Massey returns as Fieldays partner for third year

 A still taken from the new film, The Spatial Awareness Project (Location: Hairy Feet Waitomo).


Massey University is proud to return to Fieldays as a major partner for the third year, showcasing how our latest research and technology is advancing Aotearoa and making a difference to our people and communities.

Massey University’s Vice-Chancellor Professor Jan Thomas says as the largest agricultural event in the southern hemisphere, Fieldays is an important opportunity for both the university and the primary industry sector.

“New Zealand has remarkable social capital, is small enough to get things done, and has a natural propensity to lead internationally. To me, this is what Fieldays is all about – a collision of new research, technology and ideas.

“It’s also a chance to learn from one another and broaden our thinking to help find solutions to some of the gnarly problems that face the sector, New Zealand and the world.”

Massey will share its latest research in agritech, food, environmental science, health, and the intersection of humans’ relationship with the environment, across three sites this year.

“Fieldays is a prime opportunity for our team to meet and inspire future students and explain where a Massey University qualification can take them. We also enjoy connecting with current students who study across the motu (island), as well as alumni who are leaders or emerging leaders working in the primary industries,” Professor Thomas says.

 

Dr Cadey Korson and her drone


Environmental relationships the focus of new film to be launched at Fieldays

As science and technology have advanced, so too have philosophy and perspectives on land and water use. It is this change in thinking that prompted Senior Lecturer in Human Geography Dr Cadey Korson to explore the complexity of human environmental relationships through a film, ‘The Spatial Awareness Project’.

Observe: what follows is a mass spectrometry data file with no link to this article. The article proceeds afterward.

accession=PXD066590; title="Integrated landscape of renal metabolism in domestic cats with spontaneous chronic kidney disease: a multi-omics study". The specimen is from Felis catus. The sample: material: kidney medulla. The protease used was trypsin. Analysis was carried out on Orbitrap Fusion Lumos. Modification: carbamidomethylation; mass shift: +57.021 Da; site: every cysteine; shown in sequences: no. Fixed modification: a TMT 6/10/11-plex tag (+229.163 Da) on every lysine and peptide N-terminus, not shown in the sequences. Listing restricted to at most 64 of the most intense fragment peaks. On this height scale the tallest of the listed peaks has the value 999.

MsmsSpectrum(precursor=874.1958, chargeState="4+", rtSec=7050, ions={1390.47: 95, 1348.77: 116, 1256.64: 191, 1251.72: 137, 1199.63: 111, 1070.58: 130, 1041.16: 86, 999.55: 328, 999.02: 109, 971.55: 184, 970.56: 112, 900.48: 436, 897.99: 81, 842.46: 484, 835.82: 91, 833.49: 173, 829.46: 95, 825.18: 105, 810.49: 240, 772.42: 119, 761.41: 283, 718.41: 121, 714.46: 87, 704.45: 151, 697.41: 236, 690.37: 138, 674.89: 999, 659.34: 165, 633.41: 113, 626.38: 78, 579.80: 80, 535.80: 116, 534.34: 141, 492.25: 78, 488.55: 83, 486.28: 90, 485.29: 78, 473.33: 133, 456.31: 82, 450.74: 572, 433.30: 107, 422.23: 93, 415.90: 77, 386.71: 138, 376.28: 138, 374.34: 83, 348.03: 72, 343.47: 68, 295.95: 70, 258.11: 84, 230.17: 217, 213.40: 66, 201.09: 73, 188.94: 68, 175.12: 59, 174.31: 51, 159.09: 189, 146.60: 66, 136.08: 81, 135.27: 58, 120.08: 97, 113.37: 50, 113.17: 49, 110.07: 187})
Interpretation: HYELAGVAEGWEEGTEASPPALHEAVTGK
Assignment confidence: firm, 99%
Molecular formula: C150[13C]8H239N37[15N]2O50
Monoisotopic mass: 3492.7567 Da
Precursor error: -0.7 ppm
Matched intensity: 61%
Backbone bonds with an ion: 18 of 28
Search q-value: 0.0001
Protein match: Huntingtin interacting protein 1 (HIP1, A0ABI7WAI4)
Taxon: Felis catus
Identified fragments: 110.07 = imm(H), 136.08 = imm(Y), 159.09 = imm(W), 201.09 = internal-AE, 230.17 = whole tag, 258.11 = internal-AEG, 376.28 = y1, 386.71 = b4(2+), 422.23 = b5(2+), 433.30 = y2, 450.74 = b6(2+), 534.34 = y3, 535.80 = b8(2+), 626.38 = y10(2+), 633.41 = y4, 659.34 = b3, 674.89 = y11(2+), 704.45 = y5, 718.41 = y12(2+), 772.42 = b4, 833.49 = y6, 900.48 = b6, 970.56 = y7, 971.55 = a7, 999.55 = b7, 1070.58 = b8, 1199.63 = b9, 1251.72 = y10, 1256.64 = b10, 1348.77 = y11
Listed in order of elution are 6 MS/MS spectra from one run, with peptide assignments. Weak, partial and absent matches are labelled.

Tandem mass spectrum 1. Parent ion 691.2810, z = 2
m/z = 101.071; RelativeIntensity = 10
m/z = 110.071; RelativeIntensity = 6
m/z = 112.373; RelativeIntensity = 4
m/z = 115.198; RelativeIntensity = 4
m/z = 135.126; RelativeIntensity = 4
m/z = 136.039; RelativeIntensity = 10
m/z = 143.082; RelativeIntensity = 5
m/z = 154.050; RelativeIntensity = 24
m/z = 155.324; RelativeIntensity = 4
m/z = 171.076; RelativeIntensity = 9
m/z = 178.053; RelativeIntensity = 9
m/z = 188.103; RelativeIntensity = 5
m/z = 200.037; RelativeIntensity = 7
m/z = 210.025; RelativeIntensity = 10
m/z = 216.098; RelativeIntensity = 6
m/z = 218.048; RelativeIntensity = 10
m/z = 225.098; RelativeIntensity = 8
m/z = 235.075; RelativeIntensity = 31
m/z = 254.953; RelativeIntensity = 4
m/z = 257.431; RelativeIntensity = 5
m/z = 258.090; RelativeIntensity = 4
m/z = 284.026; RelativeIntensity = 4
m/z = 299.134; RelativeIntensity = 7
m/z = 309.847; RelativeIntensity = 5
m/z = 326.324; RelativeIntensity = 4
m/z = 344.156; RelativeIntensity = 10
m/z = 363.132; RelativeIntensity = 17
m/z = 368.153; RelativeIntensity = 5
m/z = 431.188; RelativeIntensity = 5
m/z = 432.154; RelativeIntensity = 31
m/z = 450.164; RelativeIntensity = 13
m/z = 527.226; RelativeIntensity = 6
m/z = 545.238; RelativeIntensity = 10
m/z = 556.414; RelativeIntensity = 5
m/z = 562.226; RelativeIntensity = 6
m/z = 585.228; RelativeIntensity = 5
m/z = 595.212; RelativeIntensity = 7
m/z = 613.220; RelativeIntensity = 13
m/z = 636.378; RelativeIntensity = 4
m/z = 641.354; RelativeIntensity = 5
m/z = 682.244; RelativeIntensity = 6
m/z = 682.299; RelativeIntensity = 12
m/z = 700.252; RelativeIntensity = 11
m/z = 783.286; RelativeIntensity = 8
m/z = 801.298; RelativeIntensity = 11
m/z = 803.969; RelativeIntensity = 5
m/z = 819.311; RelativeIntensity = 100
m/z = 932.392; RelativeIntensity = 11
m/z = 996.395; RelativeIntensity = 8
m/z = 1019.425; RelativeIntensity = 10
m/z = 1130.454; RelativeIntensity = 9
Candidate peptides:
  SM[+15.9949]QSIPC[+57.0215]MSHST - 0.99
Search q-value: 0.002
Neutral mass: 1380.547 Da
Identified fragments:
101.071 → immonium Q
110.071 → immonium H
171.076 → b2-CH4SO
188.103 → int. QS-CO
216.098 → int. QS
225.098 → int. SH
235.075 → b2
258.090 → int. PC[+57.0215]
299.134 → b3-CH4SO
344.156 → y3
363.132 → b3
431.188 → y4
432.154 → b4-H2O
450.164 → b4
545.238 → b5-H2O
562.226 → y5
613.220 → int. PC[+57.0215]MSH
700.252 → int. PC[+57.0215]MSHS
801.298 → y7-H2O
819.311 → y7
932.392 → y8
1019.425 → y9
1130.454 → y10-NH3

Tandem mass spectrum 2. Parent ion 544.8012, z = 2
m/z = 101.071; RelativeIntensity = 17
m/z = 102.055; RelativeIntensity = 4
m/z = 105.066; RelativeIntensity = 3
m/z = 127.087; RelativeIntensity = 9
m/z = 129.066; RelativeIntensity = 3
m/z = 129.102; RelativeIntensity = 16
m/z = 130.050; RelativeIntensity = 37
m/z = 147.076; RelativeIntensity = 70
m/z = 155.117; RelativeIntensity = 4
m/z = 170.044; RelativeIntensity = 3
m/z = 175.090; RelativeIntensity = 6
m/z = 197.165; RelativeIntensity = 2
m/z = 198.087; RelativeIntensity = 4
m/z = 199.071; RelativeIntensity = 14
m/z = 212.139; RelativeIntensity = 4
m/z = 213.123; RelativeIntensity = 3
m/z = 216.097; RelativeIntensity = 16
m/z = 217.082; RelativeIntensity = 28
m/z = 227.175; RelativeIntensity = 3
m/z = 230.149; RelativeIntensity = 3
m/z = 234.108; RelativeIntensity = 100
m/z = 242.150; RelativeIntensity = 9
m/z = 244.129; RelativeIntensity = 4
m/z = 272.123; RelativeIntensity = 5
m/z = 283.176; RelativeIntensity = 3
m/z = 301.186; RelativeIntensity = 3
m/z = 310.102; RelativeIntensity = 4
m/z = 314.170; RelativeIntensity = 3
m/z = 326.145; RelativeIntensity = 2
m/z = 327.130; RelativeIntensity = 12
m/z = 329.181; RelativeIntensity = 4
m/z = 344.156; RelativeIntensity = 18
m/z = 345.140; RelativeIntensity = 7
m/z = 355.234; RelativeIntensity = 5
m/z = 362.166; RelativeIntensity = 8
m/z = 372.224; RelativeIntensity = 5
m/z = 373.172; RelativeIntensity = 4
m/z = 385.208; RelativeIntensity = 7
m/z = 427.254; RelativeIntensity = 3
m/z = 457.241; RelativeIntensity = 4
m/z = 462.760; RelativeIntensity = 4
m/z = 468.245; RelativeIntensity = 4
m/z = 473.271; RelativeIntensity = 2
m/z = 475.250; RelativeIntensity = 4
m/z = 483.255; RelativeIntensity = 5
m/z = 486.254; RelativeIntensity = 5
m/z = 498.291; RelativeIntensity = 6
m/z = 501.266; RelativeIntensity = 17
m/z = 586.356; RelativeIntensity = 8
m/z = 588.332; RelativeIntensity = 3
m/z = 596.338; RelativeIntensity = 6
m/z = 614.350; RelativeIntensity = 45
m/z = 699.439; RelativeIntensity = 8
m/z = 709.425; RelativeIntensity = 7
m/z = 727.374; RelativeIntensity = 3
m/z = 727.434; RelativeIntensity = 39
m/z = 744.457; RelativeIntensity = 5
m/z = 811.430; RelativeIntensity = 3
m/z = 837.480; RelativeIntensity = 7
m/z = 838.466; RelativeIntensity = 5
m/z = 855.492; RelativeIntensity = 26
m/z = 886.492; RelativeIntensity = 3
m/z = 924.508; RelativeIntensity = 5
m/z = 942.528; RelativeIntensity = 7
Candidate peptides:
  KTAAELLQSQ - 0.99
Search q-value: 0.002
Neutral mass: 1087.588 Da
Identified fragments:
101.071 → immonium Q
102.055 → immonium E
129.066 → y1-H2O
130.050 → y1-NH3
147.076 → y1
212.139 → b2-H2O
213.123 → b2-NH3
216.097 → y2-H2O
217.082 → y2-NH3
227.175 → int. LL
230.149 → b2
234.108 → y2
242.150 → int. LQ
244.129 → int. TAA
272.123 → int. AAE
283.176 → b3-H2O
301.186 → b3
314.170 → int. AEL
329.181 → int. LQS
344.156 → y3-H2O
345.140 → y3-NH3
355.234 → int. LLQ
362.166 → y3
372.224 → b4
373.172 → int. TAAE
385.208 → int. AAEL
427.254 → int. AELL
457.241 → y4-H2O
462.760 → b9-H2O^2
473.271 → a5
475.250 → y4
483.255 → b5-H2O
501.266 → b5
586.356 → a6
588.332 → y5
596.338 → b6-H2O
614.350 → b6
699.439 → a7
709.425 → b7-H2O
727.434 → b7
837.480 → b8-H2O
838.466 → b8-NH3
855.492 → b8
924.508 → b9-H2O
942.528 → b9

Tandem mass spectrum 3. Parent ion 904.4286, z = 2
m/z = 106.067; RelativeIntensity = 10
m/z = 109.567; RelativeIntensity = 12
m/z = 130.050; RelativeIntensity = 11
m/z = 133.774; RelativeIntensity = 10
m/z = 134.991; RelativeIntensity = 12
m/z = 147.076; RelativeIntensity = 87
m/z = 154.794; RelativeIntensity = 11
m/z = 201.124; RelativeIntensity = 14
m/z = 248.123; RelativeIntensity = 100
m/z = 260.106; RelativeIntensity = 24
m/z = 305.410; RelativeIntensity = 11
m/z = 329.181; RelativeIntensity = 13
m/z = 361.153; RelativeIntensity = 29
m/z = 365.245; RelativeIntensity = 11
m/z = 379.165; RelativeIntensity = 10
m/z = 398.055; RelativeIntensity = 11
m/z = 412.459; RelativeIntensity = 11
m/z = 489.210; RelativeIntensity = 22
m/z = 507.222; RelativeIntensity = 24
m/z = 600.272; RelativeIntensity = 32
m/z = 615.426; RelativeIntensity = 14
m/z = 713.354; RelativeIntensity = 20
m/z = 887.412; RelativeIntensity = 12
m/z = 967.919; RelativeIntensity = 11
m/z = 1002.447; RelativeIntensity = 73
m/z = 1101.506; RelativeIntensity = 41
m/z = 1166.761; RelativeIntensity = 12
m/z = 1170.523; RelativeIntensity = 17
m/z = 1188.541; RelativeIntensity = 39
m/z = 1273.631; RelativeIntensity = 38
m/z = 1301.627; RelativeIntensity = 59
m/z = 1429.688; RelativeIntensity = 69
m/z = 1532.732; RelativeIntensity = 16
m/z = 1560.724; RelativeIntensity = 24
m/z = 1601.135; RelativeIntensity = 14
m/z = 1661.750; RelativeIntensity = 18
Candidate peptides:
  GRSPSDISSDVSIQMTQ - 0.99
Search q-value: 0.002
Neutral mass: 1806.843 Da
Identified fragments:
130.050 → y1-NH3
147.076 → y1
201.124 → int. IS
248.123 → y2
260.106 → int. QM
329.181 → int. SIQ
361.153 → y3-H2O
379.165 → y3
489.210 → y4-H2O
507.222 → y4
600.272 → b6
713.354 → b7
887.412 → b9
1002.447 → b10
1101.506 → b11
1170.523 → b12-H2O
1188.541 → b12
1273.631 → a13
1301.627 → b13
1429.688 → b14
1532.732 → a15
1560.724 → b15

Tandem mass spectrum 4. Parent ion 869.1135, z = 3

The idea for this arose following conversations with students where she was continually surprised by how few of them have travelled around the country.

“Here I was talking about pollution, tourism, climate change and urbanisation overseas, yet they had little experience with the complexity of these issues in their own backyard.”

The film, to be launched at Fieldays, uses stunning drone footage of New Zealand landscapes to pose the question of whether our land use classifications reflect our aspirations for the environment and values.

The inclusion of mātauranga Māori (Māori knowledge) is explored within the film as a solution to create new opportunities around the future for humans and the environment.

One of the project’s collaborators, Associate Professor Krushil Watene, says Māori communities’ relationships with local environments are grounded in rich knowledge and understanding of our natural environment.

“Much of our land use assumes and constrains the way that we utilise land. If the aim is to relate to land as stewards, then we need to rethink how current land use is enabled.”

Hannah Wood, founder of Little 'Lato


Massey food tech alumni turned gelato entrepreneur on the stand

Hannah Wood decided to study food technology with Massey after a representative visited her high school. Today, she owns and operates award-winning gelato stores Little ‘Lato, across New Zealand after being awarded an industry scholarship to learn the art of gelato making at Carpigiani Gelato University in Bologna, Italy.